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“The only thing necessary for these diseases to the triumph is for good people and governments to do nothing.”


Courts Perpetuating AIDS Stereotypes, Study Indicates

Los Angeles Times - Sunday January 19, 1992
Marlene Cimons; Times Staff Writer


WASHINGTON - Despite an increasing body of scientific evidence about how AIDS is transmitted, judges across the nation have continued to perpetuate stereotypes and myths about the disease in both their decisions and in their courtroom behavior, according to a major report released today.

"Because judges appear undereducated on the subject of AIDS, they are permitting prosecutors to use fear and misunderstanding to undermine the rights of persons with AIDS," said Larry Gostin, adjunct professor of health law at the Harvard School of Public Health, and author of the study.

The study, which examined the cumulative total of all AIDS-related litigation since the epidemic began in 1981, was released by the AIDS Litigation Project, which was established three years ago to help lawyers, health care providers and consumers understand the evolution of laws regarding the rights of people with AIDS or those infected with the human immunodeficiency virus. It is funded by the AIDS program office of the Department of Health and Human Services.



The study found that, with some exceptions, most decisions in AIDS-discrimination cases have been favorable to people with AIDS, or HIV infection, in recent years because of the clear body of anti-discrimination law that now exists.

But in other types of cases, "not necessarily involving discrimination, but involving people with HIV, you're seeing the old stereotypes emerge," Gostin said.

For example, he said, one court had what he described as a "10-foot rule" in which "they allowed guards to stand 10 feet away from the defendant (who was HIV-infected)," Gostin said. "In another case, evidence was labeled: 'Evidence from an AIDS patient--Don't Touch,' and this was done in front of the jury. And the appellate court said it wasn't prejudicial."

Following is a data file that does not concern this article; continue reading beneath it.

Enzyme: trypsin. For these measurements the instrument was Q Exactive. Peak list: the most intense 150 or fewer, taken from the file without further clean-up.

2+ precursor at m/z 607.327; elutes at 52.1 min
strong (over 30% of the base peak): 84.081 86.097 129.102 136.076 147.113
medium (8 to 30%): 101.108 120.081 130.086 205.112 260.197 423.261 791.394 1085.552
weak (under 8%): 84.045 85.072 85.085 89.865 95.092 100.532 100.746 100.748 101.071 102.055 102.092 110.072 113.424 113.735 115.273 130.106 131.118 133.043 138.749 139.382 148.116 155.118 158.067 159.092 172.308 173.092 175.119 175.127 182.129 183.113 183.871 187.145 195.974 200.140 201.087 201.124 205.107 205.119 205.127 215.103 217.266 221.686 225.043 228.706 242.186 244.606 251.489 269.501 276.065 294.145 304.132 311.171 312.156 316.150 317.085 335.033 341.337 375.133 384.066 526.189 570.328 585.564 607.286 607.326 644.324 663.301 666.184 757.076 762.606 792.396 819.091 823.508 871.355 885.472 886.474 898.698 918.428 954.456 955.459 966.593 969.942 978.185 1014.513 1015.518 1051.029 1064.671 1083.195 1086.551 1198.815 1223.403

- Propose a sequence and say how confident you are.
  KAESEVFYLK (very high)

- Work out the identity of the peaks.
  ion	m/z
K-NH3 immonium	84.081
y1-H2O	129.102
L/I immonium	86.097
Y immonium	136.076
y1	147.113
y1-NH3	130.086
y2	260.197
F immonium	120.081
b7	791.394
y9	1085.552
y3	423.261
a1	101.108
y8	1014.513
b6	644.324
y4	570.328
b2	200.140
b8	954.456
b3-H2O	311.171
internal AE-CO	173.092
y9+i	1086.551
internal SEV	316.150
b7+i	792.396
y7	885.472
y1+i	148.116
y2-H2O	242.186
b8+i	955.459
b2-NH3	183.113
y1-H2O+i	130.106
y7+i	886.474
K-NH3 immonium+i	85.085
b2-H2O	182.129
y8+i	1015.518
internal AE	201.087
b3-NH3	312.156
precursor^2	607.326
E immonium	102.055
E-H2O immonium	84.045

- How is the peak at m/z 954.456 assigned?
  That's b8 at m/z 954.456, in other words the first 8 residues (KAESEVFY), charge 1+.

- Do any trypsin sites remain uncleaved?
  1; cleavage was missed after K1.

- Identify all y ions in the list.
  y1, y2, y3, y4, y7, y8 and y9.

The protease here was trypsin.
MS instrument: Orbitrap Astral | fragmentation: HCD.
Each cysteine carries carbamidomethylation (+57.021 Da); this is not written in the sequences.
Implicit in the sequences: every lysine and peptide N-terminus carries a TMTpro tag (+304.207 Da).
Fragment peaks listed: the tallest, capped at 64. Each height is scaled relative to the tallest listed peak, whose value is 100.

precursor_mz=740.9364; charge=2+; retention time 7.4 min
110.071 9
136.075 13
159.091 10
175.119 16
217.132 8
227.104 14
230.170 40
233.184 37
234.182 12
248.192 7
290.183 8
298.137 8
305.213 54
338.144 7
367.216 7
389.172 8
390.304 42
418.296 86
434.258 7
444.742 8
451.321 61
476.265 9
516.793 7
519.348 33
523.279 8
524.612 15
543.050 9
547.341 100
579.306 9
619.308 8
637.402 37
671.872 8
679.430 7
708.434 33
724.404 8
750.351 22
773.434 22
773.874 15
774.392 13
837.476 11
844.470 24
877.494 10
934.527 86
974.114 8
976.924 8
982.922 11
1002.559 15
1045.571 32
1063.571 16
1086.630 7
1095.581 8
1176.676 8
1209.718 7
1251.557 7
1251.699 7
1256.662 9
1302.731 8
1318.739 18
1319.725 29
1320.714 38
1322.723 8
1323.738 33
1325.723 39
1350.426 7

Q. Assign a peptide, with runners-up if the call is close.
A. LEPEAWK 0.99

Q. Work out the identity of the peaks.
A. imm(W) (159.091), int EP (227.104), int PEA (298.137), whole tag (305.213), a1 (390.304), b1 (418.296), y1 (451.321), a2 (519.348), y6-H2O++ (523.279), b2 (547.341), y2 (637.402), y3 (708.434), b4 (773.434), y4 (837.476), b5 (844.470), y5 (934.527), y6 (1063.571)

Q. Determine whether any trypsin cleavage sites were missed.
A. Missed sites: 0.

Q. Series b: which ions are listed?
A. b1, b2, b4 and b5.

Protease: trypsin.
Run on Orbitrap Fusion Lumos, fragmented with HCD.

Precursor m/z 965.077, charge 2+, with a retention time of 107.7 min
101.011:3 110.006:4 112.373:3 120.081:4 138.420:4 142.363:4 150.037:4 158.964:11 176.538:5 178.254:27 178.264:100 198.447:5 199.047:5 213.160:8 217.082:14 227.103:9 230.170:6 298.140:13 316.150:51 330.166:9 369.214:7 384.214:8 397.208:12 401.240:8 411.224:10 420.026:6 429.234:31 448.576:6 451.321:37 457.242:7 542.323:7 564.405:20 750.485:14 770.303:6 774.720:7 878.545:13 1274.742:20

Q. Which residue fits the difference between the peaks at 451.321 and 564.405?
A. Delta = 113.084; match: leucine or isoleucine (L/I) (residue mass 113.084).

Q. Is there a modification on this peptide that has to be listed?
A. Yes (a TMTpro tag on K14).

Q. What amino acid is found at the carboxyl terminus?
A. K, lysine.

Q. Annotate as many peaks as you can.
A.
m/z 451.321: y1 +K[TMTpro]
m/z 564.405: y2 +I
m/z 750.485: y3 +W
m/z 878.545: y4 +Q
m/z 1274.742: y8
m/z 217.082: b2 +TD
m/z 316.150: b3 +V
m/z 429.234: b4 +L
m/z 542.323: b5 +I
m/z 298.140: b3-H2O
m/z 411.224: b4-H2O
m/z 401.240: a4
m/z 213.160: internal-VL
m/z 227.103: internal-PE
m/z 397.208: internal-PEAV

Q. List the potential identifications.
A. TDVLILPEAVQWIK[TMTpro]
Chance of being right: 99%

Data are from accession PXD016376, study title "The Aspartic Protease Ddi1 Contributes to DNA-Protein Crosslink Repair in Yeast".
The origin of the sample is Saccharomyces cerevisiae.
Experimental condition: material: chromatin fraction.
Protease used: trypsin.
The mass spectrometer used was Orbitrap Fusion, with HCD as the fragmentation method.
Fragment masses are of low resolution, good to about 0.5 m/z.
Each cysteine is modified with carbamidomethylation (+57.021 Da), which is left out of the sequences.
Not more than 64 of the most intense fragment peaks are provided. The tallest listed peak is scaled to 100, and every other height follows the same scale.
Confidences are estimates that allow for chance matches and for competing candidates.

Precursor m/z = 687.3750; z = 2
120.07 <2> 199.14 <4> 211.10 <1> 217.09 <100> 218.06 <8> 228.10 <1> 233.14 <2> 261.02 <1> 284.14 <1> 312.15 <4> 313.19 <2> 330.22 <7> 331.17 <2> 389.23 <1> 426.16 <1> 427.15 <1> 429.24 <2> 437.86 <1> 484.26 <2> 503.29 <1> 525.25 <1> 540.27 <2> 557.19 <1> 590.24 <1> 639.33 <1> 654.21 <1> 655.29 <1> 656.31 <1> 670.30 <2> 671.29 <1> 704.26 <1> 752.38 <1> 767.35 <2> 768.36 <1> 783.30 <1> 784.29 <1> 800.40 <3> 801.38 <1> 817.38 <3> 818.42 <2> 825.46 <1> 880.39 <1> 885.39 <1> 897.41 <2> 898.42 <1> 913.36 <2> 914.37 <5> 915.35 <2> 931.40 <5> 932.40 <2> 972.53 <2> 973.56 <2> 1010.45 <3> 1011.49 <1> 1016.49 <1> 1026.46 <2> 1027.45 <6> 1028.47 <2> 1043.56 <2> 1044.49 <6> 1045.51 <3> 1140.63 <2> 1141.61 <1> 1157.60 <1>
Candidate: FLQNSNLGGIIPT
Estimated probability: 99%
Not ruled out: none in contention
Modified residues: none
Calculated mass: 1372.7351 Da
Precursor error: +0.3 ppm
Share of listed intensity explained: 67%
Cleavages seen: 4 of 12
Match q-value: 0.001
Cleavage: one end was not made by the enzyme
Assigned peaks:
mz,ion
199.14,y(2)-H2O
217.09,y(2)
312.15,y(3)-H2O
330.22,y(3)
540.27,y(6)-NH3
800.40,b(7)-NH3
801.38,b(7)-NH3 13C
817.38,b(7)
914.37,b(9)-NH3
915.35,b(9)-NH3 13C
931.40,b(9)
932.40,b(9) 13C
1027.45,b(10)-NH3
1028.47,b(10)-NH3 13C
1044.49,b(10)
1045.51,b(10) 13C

Moreover, he said, criminal courts "have been convicting HIV-infected persons for attempted murder and aggravated assault and giving Draconian sentences--life, in one instance, 30 years in another--for biting, spitting, things like that, even though there's never been a single case of AIDS transmitted that way."

Gostin said the study showed that courts have been "reinforcing stereotypical attitudes about AIDS and people with AIDS, and their decisions haven't reflected scientific knowledge. And they aren't able to distinguish clearly between irrational fears and real risk."

He blamed insufficient AIDS education for the knowledge gap.

Harvey Fineberg, dean of the Harvard School of Public Health, said, "It appears that those of us in public health have not yet done an adequate job in educating the judiciary and other key decision-makers.

"Some courts seem unable to distinguish important from inconsequential risks of AIDS transmission," he added.



The study also found that AIDS-related discrimination cases have escalated at an unprecedented rate in recent years, making AIDS "the most litigated disease in American history," said Dr. James Allen, director of the AIDS program office of the Public Health Service. "AIDS is a disease that has deeply affected society."

Gostin said discrimination nationwide is "rife" because "I can measure it by the number of cases coming to courts and human rights commissions--and there is still a tremendous amount. And those coming into the courts are only the tip of the iceberg."

Moreover, he added, discrimination is now taking "insidious new forms."

"Employers are deciding not to hire people not on the basis of hatred and prejudice, but for economic reasons, as in 'people won't come into my restaurant if I hire someone with AIDS, or I can't afford health insurance for someone with AIDS.' " he said. "There's this new economic twist. Nevertheless, judges have still been pretty good on this because there is such a clear anti-discrimination law."

The study called health insurance the one notable exception. "Health insurance companies continue to discriminate against persons with AIDS," and the courts have allowed this to happen in some instances, the study said.

"The courts have tended to uphold many individual claims for insurance, but have also failed to support beneficiaries under rather bizarre circumstances," the study said. "A health insurance company's 'right' to deny coverage to a widow and her two children after her husband died of AIDS was upheld by the court."

Many cases involve the validity of insurance policies on the basis of misstatement, the study said.

"An insurance company attempted to rescind death benefits after the insured died and the beneficiary tested positive for HIV, when neither knew of his infection at the time of application," the report said. "The court ruled that the deceased had not misrepresented his medical status. . . . The company was required to honor both policies."